New Jersey photographer Stacy Swiderski’s series Suburban Nights depicts aluminum-sided houses, above-ground pools, yards, and family cars shrouded in the purple light of dusk and the clear black of midnight. Illumination comes from sodium-yellow streetlamps, or fresh snowfall’s iridescent blue. The most noticeable thing about these photographs—apart from their silky, hyper-real color scheme—is their lack of people. Swiderski’s lonely landscapes carry a familiar melancholy for anyone who grew up in these sorts of places (myself included), and I can’t get enough of the eerie calm and—maybe I’m projecting here—subtle menace of her images.
Starting in 1966, Can-Am was an idealistic series conceived by the SCCA and its Canadian counterpart, CASC. Running under FIA Group 7 rules, it was as open as a series could get, essentially a formula libre format with the chassis weight and horsepower being, for all intents and purposes, unlimited. If the the tires weren’t exposed and it had 2 seats, you could race it. It was popular among drivers and enthusiasts, the likes of Keke Rosberg, Gilles Villeneuve, and even Paul Newman being regulars at the meets.
While this format led to some interesting technological developments and some truly oddball designs, it also opened the door to the inevitable: 1,000+HP engines bolted to cars that proved to be as unsafe as they were powerful. Lola & McLaren dominated the front 9 of the first era, the latter half saw the introduction and subsequent perfection of the Porsche 917, which nearly spelled the end of the series as they were unbeatable by non-works sponsored teams.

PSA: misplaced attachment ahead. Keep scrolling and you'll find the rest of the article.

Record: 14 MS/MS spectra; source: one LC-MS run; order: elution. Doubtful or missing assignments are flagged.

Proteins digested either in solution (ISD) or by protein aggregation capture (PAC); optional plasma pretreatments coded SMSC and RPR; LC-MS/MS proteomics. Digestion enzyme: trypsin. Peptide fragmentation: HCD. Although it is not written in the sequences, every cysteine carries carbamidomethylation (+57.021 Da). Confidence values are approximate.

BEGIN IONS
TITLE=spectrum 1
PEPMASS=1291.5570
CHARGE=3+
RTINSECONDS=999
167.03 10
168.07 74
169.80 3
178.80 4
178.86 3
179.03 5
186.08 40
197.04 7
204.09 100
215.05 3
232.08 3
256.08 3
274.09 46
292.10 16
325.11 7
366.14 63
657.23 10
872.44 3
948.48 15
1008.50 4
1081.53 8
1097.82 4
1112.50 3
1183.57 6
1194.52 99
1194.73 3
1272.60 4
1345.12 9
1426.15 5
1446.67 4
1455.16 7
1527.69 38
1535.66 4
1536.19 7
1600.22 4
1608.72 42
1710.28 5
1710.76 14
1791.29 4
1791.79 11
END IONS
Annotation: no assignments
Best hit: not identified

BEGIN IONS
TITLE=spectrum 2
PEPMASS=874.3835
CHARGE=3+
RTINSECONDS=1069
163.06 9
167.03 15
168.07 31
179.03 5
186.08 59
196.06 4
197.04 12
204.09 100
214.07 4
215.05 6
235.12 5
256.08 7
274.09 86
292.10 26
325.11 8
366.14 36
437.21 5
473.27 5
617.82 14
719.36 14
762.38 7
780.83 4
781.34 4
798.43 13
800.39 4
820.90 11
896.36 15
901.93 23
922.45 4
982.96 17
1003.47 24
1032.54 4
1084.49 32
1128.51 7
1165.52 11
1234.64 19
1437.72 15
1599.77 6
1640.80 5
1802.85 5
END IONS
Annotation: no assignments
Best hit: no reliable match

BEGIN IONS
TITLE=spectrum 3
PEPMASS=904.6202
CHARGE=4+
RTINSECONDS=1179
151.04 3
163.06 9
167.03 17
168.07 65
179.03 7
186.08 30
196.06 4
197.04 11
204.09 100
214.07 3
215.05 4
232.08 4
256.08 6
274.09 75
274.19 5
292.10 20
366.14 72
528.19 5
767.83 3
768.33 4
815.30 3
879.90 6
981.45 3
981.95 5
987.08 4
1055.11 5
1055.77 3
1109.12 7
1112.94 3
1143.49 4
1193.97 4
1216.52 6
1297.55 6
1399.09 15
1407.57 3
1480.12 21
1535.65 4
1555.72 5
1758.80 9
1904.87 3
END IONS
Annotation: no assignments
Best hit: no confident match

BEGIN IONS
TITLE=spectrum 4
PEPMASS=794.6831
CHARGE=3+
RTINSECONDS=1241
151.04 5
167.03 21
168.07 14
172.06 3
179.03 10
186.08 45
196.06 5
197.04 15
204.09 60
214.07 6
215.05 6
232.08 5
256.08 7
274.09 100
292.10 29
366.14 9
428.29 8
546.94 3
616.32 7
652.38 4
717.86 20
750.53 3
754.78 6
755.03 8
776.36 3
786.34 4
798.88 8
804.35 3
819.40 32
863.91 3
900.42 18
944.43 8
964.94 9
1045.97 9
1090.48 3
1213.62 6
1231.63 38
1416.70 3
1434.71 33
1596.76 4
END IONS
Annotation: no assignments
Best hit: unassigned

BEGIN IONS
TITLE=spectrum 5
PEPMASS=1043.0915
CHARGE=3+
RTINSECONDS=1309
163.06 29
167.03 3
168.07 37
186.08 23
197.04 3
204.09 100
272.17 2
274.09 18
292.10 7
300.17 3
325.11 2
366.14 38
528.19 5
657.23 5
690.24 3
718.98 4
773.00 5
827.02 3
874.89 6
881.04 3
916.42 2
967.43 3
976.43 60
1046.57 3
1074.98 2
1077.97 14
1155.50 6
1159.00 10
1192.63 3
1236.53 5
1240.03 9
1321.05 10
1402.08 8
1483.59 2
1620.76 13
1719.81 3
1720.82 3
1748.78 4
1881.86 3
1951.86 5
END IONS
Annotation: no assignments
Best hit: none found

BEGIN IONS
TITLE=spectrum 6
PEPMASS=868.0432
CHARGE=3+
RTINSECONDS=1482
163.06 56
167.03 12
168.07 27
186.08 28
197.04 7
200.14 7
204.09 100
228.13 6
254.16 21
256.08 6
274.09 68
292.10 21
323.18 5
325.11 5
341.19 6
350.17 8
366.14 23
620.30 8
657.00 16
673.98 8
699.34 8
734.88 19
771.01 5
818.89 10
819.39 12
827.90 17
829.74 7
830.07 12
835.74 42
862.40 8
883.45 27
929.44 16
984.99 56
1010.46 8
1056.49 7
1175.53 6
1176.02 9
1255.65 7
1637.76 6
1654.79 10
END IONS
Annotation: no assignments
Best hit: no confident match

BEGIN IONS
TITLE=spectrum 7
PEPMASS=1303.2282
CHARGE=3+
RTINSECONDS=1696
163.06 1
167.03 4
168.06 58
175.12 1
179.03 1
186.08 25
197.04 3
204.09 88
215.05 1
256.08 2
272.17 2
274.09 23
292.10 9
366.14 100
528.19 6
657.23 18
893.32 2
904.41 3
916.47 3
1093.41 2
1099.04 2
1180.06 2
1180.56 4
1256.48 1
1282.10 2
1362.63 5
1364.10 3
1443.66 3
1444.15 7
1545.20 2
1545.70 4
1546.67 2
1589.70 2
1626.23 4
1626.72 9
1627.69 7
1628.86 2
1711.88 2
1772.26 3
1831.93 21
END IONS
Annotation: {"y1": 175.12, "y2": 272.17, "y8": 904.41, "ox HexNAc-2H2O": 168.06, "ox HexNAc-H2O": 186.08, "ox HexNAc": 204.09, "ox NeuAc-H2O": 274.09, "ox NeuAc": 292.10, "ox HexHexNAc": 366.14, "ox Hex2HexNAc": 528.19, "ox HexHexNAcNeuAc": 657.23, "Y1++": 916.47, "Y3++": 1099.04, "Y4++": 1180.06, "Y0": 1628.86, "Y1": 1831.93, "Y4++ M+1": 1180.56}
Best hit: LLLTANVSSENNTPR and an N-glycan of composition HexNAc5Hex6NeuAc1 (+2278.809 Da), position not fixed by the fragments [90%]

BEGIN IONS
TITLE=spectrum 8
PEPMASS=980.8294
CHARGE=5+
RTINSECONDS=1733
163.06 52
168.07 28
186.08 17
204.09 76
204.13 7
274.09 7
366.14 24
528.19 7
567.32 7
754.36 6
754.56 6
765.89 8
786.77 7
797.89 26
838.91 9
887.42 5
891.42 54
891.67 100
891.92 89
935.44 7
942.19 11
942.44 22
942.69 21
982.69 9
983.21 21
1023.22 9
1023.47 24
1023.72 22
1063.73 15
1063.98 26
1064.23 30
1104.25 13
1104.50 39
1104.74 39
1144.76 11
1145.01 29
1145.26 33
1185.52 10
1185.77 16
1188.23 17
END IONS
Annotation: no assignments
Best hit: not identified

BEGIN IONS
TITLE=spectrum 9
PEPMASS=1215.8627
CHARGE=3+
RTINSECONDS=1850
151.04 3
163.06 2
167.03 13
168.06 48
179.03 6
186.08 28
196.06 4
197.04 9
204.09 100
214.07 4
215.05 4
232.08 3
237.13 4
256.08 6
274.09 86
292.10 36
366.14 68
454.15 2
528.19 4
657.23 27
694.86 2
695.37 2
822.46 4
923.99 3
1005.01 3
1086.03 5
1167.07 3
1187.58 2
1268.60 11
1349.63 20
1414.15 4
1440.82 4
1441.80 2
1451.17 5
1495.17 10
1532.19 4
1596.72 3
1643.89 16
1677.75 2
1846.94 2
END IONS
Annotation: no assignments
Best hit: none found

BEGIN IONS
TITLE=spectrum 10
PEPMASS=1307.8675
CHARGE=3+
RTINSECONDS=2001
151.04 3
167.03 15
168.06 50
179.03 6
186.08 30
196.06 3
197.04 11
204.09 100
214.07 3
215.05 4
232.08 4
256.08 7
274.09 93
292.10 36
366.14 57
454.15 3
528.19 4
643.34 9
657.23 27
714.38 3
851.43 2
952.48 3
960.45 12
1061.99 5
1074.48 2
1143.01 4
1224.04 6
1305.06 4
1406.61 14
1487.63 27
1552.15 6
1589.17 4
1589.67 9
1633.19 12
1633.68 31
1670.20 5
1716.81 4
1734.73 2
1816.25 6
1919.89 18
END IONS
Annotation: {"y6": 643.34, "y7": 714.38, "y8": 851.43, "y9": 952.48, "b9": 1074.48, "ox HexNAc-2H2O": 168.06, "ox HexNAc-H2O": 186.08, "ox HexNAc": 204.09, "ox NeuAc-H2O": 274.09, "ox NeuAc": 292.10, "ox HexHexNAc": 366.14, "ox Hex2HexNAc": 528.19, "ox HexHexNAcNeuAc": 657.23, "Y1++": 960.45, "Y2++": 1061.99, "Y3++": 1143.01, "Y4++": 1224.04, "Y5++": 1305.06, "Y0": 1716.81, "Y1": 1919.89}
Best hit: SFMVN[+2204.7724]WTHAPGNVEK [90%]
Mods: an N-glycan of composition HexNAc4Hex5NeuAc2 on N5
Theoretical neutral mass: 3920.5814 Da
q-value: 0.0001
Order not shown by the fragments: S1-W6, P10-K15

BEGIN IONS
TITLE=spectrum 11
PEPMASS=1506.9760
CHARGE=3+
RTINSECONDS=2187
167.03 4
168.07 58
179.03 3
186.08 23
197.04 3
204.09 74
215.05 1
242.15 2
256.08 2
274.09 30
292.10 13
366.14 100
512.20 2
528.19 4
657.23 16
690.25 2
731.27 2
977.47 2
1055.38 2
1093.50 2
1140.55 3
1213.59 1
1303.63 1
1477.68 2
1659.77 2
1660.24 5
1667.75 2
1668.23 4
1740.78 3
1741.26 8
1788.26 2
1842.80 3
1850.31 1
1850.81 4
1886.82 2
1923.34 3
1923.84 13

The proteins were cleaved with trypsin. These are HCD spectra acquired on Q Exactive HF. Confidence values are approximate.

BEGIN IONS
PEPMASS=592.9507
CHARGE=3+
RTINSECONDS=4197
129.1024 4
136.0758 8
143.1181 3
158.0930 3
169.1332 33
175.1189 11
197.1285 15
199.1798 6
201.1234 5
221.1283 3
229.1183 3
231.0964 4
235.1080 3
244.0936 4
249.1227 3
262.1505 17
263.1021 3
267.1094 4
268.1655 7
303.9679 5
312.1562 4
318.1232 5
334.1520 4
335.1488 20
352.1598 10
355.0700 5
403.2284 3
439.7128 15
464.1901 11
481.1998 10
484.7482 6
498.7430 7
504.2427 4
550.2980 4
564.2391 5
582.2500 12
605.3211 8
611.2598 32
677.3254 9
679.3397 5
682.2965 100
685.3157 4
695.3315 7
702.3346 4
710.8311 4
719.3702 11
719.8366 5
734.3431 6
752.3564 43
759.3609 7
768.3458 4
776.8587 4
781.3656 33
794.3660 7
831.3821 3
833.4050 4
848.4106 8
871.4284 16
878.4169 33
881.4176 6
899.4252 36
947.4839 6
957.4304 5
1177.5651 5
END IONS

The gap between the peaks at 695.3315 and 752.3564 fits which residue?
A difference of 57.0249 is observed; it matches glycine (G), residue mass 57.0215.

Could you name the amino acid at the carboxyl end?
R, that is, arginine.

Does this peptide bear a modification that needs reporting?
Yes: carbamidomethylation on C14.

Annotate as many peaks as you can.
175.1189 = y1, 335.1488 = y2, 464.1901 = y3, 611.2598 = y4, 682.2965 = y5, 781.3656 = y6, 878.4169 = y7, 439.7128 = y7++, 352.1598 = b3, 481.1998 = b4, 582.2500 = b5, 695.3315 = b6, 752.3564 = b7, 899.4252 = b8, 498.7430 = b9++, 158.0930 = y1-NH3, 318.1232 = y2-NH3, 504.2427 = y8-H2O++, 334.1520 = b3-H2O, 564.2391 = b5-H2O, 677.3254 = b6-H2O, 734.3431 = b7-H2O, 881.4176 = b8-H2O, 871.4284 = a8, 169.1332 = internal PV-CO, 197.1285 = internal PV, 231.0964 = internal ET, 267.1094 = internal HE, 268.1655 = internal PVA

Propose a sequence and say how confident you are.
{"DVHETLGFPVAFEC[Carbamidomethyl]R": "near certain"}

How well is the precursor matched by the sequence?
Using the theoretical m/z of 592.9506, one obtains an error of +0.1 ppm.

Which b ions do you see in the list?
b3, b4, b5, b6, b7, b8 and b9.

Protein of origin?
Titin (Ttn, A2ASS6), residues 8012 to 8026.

Some notable offspring of the early Can-Am years included heavy experimentation with aerodynamics and downforce, particularly Jim Hall’s Chaparral cars. The 2J, or “sucker car” [seen above in b&w bearing the number 66] used a series of skirts and a small 2 stroke engine which powered 2 fans aft of the vehicle. This combination of parts cobbled together [on what I feel is one of the ugliest race cars ever produced] created a unique type of ground effect, one which didn’t require moving air over the car, meaning that downforce in excess of 1.5g could be accomplished at any speed. When it was actually working, it qualified 2 seconds faster than the closest car, and was quickly banned.
The late 1970’s saw the waning series combined with then thriving Formula 5000 category, allowing teams to convert single-seat, open wheeled tubs into closed-wheel sports cars. While less popular in the long run, it encouraged many more teams to compete and led to a truly unique chapter of motorsport, as well as some really good looking cars. This modest resurgence continued until the dominance IMSA/Camel & CART took over as the format of choice in the 80’s.
You’re looking at the first experimental vertical take off & landing (VTOL) jet, and one of the first jet-powered drones known as “Project Firebee”. From the San Diego Air & Space Museum account on Flickr, which makes for a great Apple TV screensaver, if i do say so myself.
Toro Y Moi’s album drops next year and he’s been dropping singles and remixes as small tasters. Also, another artist that will have a big year is Ducktails, above is a preview of the live show for 2013. Monoton has a 12″ reissue and debuted his first ever NYC show last week and Peaking Lights go dub and weird and its pretty perfect.
One last mix for the year, this one is for Montreal boutique SSENSE, I tried to go a bit moody yet still build to some sort of drive. The mix contains a track from one of my favorites from Circlesquare and this years Shed LP, hope you enjoy.